Independently of whether the governmental strategy consisted of intentionally causing special disapproval on the part of the Republican legislators and the “Tea Party” movement, or whether it comprised a deep-seated lack of understanding of what has evolved in the US in recent years, the tangible fact is that, several months after the fact, the strategy has now proven to have been a mistake. What Mexico needs is a strong and viable relationship with the government and people of the US in order to deal with the complex problems that stem from the shared border. Nothing is gained by alienating the voters or politicians in the ascent.
Some analysts have been arguing for months that the crucial moment of the Tea Party ascent coincided with President Calderón’s visit. It is impressive to observe the number of advertisements, YouTube videos, and speeches that employ the president’s words, images and the voice, as an instrument to pummel their rivals and, on the way, President Obama. As one analyst notes, “the Democrats in Congress applauded him, but at the level of the man-in-the-street, the words of the Mexican president came across as those of a cold, ungrateful, and hypocritical preacher reprimanding his congregation. In other words, justifiably or not, he angered the Americans.”
As my teacher would say, it is time to grapple with the consequences. Whatever the objective to be pursued of that visit, the consequences have been extraordinarily costly and could further grow, because all of this has strengthened the notion that Mexico has become a domestic political affair, which leads to blaming Mexicans as the cause of many of the ills that Americans are suffering.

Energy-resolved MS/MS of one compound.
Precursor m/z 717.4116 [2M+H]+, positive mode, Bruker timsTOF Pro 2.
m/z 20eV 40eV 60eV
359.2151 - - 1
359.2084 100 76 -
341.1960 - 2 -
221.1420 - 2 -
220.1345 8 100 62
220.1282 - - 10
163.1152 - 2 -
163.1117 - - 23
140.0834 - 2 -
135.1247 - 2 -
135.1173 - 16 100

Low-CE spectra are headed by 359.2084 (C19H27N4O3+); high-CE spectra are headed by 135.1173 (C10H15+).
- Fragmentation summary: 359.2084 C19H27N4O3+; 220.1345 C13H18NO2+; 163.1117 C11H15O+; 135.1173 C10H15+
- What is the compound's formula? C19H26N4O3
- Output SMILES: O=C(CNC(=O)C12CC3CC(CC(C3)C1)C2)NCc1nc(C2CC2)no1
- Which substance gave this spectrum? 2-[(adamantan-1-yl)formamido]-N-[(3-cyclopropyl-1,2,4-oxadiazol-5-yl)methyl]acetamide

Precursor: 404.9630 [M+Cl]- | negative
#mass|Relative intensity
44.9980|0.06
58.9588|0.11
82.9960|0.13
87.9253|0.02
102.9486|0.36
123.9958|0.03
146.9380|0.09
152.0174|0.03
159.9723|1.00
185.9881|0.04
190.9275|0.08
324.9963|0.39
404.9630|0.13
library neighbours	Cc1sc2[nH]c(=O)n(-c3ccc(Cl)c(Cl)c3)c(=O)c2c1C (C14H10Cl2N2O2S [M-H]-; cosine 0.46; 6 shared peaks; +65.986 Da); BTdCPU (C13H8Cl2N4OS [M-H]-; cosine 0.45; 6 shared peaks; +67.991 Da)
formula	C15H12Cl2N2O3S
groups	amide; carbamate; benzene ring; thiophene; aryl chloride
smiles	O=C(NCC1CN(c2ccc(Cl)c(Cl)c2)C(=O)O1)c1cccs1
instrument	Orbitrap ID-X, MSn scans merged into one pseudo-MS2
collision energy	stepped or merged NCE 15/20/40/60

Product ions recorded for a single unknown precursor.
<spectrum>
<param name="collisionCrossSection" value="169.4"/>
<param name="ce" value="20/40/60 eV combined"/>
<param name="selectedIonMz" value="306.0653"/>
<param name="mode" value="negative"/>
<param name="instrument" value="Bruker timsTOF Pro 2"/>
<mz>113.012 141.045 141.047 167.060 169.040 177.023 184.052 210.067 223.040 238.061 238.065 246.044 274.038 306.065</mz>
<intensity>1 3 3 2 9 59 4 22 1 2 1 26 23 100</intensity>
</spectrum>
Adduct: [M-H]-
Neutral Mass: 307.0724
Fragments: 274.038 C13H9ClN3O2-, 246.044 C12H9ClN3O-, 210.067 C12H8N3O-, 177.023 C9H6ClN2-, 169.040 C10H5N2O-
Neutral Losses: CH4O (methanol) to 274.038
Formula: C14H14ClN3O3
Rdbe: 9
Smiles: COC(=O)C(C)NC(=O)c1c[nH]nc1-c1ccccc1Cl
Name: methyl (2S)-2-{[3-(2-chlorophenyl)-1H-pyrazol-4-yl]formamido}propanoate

As the old Chinese proverb goes, crises are also moments of opportunity. Mexico has become the bad guy of the U.S. movie, a circumstance that affects all facets of our interaction with that country. If the tide does not turn, the costs would amass in very specific forms, above all in much grimmer measures along the border and in rejection of new migratory legislation, or, considerably worse, in the adoption of legislation so uncompromising that the upshot would be closing the doors, not only to future migrants, but also predominantly to those already there. The time is ripe to launch a strategy to win over the minds of the Americans for the benefit of Mexico and Mexicans.
What Mexico has to do in the U.S. has been sufficiently evident for a long time. Mexico has been a serious and responsible partner, has devoted itself to confronting themes and problems that affect both neighbor nations, and has proposed to contribute to solving common problems in ways that years ago were pure heresy in our country. Today, however, the circumstances demand a decided activism, a decision to embark upon a strategy of the legitimization of Mexico and what is Mexican. With great vision, Luis de la Calle has spoken of the possibility of casting a Mexican actor as a physician on one of the most popular programs on U.S. television, or promoting two cities, such as San Diego and Tijuana, to jointly organize the Olympic Games. The issue is to change the collective U.S. imaginary for the image of the Mexican to be that of a hard-working and responsible person who wants a better life. Better a true image than endless bickering that leads nowhere.